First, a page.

Virginia

Virginia Woolf and John Cheever are two writers who understood the delights of intimacy with the same sex, as well as with the opposite one. Sometimes, for those of us who are bisexual*, gender does not matter at all – there is no particular ‘masculine’ or ‘feminine’ trait that draws you – there is simply a connection with the person, a desire to touch their skin: hairy or hairless or round or ridged or hard or soft. A man’s lips can be soft and large, a woman’s hands can be rough – sometimes the lack of difference is surprising.

In contemporary Western society, dominant narratives of love and sexuality do not easily encompass sexual or emotional abundance, flexibility, or fluidity. Additionally, for us bisexuals, the potential to be attracted to all kinds of people can be as overwhelming as it is wonderful, particularly as we grapple with this abundance within the confines of certain norms and binaries (either/or). The result is a certain anxiety. We love and desire, while being ‘wracked by the visible and the invisible world’, as expressed by Cheever. Here, I will briefly explore and embrace this anxious abundance, the ways it can be expressed, incorporated or celebrated within a life, and through words and work.

Bisexual desires, in one way or another, often have to be contained. In bisexual writing – broadly, works by bisexual writers – there is often a sense of desires coming up against a constraint, an excess accompanied by a sense of overwhelm, even if it is not directly related to sexuality. ‘Take away my affections and I should be like sea weed out of water; like the shell of a crab, like a husk,’ writes Virginia Woolf in a letter to Ethel Smyth in 1930.

The marriage of Leonard and Virginia Woolf was built on a deep and genuinely loving friendship, and Virginia also had a longstanding affair with fellow writer Vita Sackville-West. Her abundant affections, as expressed here and elsewhere, are more than simply sexual feeling: they relate to a ‘burning and pressing sense of the importance and lovability and curiosity of human life’. There’s a wrought sense of wanting to encompass not just one aspect of life or another, but all of it.

It is a kind of anxiety related to abundance, reflected throughout Woolf’s fiction both thematically and stylistically – the way she gathers time and space, internal thoughts and external environments, into her sentences, looking out and in and back and on, with perfect placement of commas, semicolons and dashes, and fewer of those full stops (which contain) than you’d find in other novels of similar size. As in Mrs Dalloway: ‘…and she smiled, pocketing her shilling, and all peering inquisitive eyes seemed blotted out, and the passing generations – the pavement was crowded with bustling middle-class people – vanished, like leaves, to be trodden under, to be soaked and steeped and made mould of by that eternal spring…’.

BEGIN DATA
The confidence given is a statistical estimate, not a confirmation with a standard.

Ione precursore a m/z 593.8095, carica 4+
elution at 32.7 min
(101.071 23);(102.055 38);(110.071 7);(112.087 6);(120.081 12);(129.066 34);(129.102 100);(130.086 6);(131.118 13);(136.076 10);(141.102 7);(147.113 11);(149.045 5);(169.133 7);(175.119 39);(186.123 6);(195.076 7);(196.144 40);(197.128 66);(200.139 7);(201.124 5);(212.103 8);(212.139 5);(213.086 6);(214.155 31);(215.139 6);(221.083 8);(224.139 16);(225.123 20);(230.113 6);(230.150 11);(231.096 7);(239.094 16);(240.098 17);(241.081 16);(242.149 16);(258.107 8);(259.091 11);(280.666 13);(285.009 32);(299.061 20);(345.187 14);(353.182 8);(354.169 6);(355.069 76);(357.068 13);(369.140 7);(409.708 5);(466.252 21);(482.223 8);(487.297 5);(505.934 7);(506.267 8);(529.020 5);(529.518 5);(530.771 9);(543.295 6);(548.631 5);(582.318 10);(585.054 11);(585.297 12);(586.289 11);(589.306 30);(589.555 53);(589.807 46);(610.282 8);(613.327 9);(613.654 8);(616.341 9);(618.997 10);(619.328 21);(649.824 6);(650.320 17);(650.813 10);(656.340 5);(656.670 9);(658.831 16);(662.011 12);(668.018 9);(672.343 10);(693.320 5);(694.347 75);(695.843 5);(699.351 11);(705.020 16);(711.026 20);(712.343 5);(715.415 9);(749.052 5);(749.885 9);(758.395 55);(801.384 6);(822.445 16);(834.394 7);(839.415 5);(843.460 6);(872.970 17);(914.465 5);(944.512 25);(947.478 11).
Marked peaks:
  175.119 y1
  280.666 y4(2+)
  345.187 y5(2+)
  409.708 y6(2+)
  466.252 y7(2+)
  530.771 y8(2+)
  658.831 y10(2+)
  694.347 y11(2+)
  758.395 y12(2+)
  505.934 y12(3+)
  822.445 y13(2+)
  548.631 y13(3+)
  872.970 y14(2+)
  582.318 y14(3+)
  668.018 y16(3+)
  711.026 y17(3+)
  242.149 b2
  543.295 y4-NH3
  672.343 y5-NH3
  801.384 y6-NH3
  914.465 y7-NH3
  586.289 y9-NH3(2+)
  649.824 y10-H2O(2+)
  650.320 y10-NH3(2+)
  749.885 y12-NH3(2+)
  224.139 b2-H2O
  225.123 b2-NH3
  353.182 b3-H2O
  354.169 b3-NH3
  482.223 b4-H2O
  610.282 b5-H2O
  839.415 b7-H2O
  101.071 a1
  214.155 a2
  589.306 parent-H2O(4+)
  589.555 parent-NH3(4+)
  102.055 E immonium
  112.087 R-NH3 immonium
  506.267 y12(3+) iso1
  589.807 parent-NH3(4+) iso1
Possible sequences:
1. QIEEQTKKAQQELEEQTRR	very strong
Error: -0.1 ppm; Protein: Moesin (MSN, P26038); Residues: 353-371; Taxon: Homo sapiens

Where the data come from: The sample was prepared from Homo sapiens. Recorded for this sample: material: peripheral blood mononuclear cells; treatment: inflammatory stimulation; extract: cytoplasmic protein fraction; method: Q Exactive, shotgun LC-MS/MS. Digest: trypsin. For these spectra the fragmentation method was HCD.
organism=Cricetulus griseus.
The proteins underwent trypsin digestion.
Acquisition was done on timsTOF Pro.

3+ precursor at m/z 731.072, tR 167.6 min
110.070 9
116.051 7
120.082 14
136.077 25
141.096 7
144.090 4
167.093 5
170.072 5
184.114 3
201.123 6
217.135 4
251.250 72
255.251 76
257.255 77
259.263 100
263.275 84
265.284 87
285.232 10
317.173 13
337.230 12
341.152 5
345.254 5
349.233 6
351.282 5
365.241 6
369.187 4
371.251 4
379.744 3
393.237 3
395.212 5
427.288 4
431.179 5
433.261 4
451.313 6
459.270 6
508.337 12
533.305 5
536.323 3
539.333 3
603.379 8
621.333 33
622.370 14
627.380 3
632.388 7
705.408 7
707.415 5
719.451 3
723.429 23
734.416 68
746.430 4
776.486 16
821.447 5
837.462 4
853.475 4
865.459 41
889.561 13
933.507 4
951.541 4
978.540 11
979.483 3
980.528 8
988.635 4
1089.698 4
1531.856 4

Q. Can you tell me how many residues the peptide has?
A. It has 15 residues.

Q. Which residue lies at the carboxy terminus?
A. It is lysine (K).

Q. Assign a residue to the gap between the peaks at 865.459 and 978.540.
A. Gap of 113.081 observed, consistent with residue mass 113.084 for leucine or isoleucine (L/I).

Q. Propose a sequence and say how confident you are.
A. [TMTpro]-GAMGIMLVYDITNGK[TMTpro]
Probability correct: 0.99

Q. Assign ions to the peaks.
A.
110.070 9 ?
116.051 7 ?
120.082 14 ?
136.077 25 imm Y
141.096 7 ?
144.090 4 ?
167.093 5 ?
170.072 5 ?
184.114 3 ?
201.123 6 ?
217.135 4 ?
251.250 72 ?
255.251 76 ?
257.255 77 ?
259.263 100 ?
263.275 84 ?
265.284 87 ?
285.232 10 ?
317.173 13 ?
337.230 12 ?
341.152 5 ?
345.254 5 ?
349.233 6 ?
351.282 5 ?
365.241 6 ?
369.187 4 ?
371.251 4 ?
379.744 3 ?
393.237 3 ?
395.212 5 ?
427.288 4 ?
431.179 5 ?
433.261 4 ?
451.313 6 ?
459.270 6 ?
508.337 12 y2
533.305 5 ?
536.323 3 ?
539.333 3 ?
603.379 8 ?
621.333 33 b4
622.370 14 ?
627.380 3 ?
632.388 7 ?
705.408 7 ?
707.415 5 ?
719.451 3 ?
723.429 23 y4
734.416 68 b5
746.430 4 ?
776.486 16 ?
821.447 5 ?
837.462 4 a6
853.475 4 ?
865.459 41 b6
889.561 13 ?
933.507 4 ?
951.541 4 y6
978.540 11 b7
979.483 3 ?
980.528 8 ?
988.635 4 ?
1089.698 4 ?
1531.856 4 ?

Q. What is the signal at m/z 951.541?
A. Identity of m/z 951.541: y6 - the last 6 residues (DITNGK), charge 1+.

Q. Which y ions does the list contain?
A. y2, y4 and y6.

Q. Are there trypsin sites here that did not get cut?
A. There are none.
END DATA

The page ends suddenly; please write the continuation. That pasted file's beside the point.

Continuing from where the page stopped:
Anxieties around abundance are also expressed in much of John Cheever’s work, both creative and personal, via the tension between light and dark, and through contrasts. Cheever’s short story ‘The Cure’ is about a man whose wife has recently left him. The man’s newfound freedom is shadowed by fantasies about dying, intense desires – such as to reach out and touch a stranger’s ankle – and a deep loneliness that he attempts to anaesthetise with martinis and films. He also begins to be visited by a peeping Tom in the night. He develops a familiarity and reluctant affinity with this creep, as he sits up reading, knowing he’ll come by the window. The peeping Tom is a symbol for a path the protagonist could take, a dark wrong turn. In the end, he desperately begs back his wife. In his diaries and through stories such as this one, Cheever expresses his anxiety around abundance, around desiring something other, or more, than a straight, ‘good’ life.

The character’s oscillating desires between the woman’s ankle, the obliteration of martinis and films, and the straight home life as he had it, are painfully resonant to me. Though ‘The Cure’ does not feature overt same-sex desire, it expresses a longing for abundance that is restricted by a particular binary (in this case single/married), and the anxiety around this longing.

It must be said that this notion of abundance in relation to romantic love and sexuality does not preclude a bisexual person from monogamy (though it’s true that neither Cheever or Woolf were monogamous). In fact, that abundance channelled into direct flow may be powerful – loving as stream-of-consciousness prose. It is just that it is essential that any tensions within the self, any anxieties or overwhelm, can be aired. Partners of bisexuals, take note.

Creative writing can be an exploration of abundance for me, too. I realised recently that in my book, Captives, there is a binary lava: a series of tensions in the section headers, molten rocks in a larger flow. I am never one or the other, but both: in/out, here/there, with/without, up/down, and so on.

Cheever was an alcoholic, Woolf a depressive, for many complex reasons beyond what can be raised here, but their tussle with abundance – physical, psychological, emotional – within confining structures is evident in their personal writing and in their work. A positive embrace of this state may assuage the anxiety of people who are spread over that slash between straight and gay, who might also share in a related psychological or emotional opulence, who might be trying to find ways of being comfortably abundant and uncontained.


*I personally embrace the term bisexual over other iterations, almost as a tongue-in-cheek way of naming and rejecting a binary (and in a tradition of words like queer and gay being reclaimed). However, I understand some may be more comfortable with more outwardly embracing terms such as pansexual and omnisexual, so please replace where necessary.